Visitors take in the displays at an exhibition during the China Science Fiction Convention 2020 in Beijing on November 11(XINHUA)
Fortunately, November 1 was not a working day, meaning Yu Meng'en could attend the China Science Fiction Convention 2020 on its opening date. The convention, featuring both online and offline events, took place in Beijing.
"As a super fan, how could I not be one of the first to get here?" she said. In the eyes of Yu, a government employee, it has not been the easiest of feats for China's science fiction industry to have made it this far.
A booming industry
In 2019, China's total box office for science fiction films came to more than 19.5 billion yuan ($2.94 billion), according to a report on China's science fiction industry released at the convention. This achievement could not have been made without the support of fans like Yu, who claimed she "grew up with science fiction products."
In 2012, Yu rushed from Beijing to Shanghai, where the colorized version of the 1902 film A Trip to the Moon, sometimes described as the first science fiction film, was screening. She waited outside the cinema until she finally managed to get her hands on a ticket.
And the convention did not disappoint either. At an exhibition, she saw the 1:1 replica of the DeLorean DMC-12 vehicle as featured in the original movie Back to the Future, the first science fiction film she watched.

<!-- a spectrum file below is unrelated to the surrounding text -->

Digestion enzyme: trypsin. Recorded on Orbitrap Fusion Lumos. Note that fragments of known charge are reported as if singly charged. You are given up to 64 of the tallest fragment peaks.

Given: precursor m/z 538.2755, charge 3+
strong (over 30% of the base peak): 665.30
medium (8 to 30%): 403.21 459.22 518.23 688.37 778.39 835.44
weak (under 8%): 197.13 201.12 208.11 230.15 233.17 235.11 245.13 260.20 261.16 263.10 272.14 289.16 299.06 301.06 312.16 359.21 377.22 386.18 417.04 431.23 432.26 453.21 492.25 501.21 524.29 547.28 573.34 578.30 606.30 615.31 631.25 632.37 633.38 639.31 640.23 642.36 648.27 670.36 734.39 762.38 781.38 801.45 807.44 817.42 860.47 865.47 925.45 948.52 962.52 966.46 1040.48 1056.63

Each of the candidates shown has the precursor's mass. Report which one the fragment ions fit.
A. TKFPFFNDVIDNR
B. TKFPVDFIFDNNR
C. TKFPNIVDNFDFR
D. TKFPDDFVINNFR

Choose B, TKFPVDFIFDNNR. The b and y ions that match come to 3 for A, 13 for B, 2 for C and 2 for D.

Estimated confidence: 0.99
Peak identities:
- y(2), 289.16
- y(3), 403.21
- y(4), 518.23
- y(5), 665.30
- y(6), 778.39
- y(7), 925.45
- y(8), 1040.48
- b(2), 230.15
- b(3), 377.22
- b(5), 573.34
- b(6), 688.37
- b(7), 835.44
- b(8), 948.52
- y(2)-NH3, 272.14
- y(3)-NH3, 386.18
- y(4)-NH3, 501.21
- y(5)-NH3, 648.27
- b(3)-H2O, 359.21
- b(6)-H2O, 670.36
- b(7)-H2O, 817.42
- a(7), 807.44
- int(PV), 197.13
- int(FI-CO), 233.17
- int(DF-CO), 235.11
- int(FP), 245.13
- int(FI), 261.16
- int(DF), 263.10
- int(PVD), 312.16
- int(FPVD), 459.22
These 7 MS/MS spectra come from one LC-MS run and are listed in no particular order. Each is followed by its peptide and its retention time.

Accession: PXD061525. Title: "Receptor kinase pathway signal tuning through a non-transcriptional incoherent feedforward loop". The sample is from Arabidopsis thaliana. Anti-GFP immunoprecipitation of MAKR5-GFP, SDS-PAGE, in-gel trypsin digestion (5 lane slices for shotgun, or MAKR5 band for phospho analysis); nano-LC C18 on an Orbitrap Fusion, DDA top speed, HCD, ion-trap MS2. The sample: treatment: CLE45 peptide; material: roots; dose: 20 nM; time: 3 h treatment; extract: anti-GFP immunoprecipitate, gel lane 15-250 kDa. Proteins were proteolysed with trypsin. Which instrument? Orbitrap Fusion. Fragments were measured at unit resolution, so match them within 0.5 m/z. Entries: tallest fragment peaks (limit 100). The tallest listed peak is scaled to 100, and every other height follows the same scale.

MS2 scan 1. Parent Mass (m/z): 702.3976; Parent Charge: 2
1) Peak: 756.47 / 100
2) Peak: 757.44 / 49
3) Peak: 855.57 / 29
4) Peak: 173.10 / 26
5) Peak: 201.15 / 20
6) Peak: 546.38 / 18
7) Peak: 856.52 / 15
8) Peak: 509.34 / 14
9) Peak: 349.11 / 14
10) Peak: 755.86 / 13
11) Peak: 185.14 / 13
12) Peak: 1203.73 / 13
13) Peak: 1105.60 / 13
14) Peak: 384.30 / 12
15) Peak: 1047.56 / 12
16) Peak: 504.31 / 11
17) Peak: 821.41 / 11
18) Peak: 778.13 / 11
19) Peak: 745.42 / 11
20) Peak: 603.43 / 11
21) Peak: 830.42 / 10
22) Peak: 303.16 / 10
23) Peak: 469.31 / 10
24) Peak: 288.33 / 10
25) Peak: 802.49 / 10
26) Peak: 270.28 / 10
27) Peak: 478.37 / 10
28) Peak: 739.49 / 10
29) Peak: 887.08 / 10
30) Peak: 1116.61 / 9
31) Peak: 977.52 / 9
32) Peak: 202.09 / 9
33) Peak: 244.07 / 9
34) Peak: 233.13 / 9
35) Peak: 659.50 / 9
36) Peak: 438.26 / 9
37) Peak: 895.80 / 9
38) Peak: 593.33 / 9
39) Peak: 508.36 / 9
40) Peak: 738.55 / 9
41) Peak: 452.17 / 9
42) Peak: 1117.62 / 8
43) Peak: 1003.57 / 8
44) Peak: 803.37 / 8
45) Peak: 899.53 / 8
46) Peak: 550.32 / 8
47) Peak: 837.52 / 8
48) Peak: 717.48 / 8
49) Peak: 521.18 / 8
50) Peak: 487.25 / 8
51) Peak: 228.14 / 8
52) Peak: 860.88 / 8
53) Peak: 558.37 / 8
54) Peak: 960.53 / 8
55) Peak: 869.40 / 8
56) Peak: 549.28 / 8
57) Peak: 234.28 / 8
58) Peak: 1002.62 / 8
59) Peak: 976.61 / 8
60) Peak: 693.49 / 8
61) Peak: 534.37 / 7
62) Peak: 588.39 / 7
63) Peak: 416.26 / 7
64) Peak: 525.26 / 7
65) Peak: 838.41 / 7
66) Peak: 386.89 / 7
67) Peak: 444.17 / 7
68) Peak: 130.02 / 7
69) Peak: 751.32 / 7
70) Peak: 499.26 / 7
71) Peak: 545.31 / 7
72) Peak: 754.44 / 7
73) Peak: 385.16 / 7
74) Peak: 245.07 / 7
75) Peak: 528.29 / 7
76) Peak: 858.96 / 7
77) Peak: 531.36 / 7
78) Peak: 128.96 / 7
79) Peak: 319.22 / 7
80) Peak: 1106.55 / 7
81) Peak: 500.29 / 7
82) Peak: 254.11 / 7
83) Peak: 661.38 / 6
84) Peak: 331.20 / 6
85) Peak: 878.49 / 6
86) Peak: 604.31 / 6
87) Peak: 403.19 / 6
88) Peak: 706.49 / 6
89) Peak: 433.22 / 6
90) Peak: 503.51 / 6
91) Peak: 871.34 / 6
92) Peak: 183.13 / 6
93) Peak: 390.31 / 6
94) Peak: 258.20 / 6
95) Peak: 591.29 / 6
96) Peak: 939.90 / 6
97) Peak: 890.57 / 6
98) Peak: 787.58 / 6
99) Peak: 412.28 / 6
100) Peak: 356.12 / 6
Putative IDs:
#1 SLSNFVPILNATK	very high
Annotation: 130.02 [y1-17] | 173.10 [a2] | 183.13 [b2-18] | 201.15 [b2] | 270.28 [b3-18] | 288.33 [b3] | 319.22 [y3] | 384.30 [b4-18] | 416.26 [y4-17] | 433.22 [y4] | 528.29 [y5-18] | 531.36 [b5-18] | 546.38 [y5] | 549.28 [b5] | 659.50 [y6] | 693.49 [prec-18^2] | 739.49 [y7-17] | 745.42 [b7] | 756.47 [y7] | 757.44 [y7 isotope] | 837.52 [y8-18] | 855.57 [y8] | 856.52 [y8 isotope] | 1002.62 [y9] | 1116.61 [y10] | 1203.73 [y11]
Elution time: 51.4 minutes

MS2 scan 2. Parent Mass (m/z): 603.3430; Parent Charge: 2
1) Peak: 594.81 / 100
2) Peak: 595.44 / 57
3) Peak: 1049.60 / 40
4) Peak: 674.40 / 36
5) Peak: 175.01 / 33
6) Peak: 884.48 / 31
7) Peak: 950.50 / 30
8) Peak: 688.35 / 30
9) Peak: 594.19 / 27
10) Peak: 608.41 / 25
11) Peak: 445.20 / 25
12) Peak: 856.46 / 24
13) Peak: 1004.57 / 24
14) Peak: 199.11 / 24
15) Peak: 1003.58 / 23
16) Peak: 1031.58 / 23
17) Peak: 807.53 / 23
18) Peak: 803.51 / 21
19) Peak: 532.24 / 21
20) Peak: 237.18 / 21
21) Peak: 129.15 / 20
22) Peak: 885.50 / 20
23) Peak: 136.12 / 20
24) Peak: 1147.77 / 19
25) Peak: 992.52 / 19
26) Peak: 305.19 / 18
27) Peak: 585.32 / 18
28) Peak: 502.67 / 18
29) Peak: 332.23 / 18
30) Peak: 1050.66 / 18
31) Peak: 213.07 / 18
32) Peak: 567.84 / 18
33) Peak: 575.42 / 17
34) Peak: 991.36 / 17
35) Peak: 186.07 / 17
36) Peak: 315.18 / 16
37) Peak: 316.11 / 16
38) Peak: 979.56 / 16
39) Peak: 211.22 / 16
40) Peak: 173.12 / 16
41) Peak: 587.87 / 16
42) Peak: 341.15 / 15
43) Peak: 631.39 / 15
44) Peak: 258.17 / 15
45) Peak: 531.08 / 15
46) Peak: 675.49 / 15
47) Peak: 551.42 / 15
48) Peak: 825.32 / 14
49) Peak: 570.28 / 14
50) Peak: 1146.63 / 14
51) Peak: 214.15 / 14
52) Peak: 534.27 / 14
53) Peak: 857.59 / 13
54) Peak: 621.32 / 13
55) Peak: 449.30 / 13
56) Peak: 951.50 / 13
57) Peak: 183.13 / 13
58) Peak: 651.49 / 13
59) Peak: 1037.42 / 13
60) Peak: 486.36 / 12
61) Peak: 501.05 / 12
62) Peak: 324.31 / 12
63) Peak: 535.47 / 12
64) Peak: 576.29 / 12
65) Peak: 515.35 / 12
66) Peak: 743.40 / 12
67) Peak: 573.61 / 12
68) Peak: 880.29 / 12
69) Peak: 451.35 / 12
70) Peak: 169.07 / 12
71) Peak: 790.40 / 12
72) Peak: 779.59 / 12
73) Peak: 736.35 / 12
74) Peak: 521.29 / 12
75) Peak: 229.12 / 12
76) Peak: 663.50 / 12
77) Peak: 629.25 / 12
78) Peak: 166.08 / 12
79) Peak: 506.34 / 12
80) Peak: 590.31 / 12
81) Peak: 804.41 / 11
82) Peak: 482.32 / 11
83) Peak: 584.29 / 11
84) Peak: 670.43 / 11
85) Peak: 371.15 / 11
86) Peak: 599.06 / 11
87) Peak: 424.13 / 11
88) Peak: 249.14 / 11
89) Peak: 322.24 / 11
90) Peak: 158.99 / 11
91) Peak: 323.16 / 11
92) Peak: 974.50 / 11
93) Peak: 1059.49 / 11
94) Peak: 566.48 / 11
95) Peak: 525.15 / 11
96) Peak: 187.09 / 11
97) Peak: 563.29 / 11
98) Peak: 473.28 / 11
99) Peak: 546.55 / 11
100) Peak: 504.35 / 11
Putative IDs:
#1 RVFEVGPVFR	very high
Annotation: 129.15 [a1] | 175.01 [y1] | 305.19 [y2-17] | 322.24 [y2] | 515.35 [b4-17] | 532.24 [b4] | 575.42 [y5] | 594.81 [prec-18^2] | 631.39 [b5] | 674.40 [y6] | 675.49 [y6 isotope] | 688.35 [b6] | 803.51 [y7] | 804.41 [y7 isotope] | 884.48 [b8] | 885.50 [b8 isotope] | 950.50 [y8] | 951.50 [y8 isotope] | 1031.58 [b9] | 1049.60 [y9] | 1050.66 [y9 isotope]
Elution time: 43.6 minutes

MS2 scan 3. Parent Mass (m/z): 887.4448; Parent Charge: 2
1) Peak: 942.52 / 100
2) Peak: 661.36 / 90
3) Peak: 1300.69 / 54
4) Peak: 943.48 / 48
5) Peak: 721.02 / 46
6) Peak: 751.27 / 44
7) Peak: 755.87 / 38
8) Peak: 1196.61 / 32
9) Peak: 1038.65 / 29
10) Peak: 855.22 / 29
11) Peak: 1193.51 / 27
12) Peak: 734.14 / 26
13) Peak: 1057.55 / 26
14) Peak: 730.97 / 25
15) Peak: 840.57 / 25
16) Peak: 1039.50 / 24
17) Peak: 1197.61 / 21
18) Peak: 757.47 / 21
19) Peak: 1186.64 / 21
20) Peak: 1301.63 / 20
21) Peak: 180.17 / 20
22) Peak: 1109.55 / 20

Going back to 1999, when Yu was a sophomore at senior high school, the topic of the Chinese composition test in that year's college entrance examination was If Memory Could Be Transplanted. This topic dramatically raised the profile of imagination and science fiction across Chinese society. After that, Yu was able to read science fiction magazines as study material.
The convention has been held for five continuous years since 2016, one year after Chinese author Liu Cixin became the first Asian to win the Hugo Award, the most prestigious award in the science fiction genre. His work The Three-Body Problem received the Best Novel accolade. In the past five years, China's science fiction industry has experienced a boom, along with more and more outstanding Chinese science fiction writers and works gaining international recognition.
Wu Yan, a science fiction scholar and professor at the Southern University of Science and Technology, who released the report at the opening ceremony of the convention, said that as a burgeoning industry, science fiction has evolved to meet the needs of the market.
Various forms of science fiction have sprung up in China, including digital and audio books, video games, and other related products, with a substantial value of output, due to rising demand from consumers.
The report also said China's science fiction industry has maintained high-speed development, with its output value in 2019 reaching 65.87 billion yuan ($10 billion), up by 44.3 percent compared with 2018. Along with the soaring interest in science fiction films, their related products have created a large market, the report said.
A forum at the China Science Fiction Convention 2020 in Beijing on November 11(XINHUA)
Guidelines for development
Science fiction films are usually termed as a combination of film art, technology, and business, as well as a criterion for a country's film-making industry.
In order to boost their development, a document outlining policy measures was released in July by the China Film Administration and the China Association for Science and Technology, an organization of Chinese scientists and engineers.
The document encourages originality, the integration of science fiction literature, animation, games and other resources, and innovation to diversify the themes of science fiction film.